The Music of Jean Sibelius (Chamber Domaine)

Author: 
Richard Bratby
RES10205. The Music of Jean Sibelius (Chamber Domaine)The Music of Jean Sibelius (Chamber Domaine)

The Music of Jean Sibelius (Chamber Domaine)

  • Rakastava
  • (6) Impromptus
  • Impromptu
  • Malinconia
  • Romance for strings
  • (The) Tempest, The oak tree (Ariel) plays the flute
  • Scaramouche, Flute Solo
  • Nocturne
  • Andante festivo

Sibelius as proto-minimalist – well, why not? That’s what the conductor Thomas Kemp suggests in his booklet notes, and his performances of a series of Sibelius’s short works for string orchestra with his ensemble Chamber Domaine might perhaps bring Arvo Pärt to mind. It’s not just the cool, spacious recorded sound (some pieces – it’s not specified which – were recorded in the chapel of Sidney Sussex College, Cambridge, and some in a church in Kent), or even the way Kemp clarifies and layers Sibelius’s string sound. It’s the way he shapes and places each phrase, letting it find its own space. To risk another comparison, Rakastava, the Impromptu and the Romance, Op 42, are presented almost like Brancusi sculptures – endlessly fascinating sonic artefacts, to be contemplated from all sides.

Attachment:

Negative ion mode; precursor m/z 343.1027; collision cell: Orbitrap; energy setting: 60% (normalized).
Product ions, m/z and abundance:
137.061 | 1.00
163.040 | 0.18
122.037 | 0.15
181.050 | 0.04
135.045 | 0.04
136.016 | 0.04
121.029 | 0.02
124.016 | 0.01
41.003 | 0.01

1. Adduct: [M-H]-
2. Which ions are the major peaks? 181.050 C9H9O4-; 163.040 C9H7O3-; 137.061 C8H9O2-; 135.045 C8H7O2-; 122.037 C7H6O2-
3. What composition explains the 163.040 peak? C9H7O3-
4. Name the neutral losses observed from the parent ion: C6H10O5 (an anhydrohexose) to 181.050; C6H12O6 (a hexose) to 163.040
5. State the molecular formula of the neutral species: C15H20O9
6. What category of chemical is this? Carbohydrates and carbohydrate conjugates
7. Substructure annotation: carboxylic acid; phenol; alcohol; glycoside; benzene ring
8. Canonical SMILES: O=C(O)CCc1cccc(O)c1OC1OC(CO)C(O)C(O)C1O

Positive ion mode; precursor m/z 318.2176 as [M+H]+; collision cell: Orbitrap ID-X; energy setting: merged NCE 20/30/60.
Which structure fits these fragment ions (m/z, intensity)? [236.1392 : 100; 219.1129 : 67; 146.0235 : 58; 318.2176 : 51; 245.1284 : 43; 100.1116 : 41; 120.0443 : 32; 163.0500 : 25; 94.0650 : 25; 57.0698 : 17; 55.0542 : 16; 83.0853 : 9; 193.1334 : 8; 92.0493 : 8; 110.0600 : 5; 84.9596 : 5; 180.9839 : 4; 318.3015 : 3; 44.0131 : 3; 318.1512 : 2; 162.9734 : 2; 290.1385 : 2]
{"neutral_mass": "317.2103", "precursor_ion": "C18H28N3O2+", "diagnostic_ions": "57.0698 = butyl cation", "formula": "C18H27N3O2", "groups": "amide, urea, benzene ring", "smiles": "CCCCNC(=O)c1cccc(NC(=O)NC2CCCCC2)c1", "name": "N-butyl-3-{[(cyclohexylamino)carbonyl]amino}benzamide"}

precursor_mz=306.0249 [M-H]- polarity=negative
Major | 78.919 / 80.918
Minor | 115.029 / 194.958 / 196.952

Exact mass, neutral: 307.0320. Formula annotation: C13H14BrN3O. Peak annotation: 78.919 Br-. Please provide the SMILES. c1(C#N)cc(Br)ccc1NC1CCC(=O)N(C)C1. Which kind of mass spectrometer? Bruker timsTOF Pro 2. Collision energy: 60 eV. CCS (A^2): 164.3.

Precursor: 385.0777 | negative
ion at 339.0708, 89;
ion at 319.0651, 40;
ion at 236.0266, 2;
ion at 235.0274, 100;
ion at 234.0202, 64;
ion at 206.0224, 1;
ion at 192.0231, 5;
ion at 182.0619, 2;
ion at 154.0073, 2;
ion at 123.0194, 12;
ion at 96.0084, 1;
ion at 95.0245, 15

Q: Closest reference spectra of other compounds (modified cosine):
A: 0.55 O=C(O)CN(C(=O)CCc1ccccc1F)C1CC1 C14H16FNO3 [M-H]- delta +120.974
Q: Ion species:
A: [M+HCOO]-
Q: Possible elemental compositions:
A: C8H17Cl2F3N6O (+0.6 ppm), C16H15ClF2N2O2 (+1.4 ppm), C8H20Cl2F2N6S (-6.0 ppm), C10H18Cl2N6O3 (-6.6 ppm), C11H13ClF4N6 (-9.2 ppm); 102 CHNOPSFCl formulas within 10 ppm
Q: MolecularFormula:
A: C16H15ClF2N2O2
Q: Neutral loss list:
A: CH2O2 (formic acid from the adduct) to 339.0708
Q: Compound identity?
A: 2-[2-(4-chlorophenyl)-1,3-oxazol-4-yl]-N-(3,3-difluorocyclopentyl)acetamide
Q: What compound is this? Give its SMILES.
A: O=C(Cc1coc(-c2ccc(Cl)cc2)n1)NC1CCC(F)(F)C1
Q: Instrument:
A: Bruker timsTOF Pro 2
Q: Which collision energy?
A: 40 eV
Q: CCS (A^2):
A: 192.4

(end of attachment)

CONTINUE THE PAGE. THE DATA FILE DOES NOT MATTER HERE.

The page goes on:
The playing is highly refined, and quiet dynamics are often extremely quiet. If this all sounds like a slightly chilly approach to Sibelius, the temperature rises in the Six Impromptus for solo piano, played by Sophia Rahman with a vivid, glinting sense of light and shade, and Malinconia, in which she’s joined by cellist Adrian Bradbury for a performance whose eventual emotional release is all the more effective coming on the heels of such restraint. There are minimalist pre-echoes, too, in the three transcriptions for flute and piano (it would have been interesting to know more about the provenance of the arrangements), but flautist Sami Junnonen has a full, expressive sound and makes an eloquent tonal contrast between the gloom of The Oak-tree and the limpid brightness of Scaramouche. A dignified account of the Andante festivo concludes a disc that, if it prioritises head over heart, unquestionably has something distinctive to say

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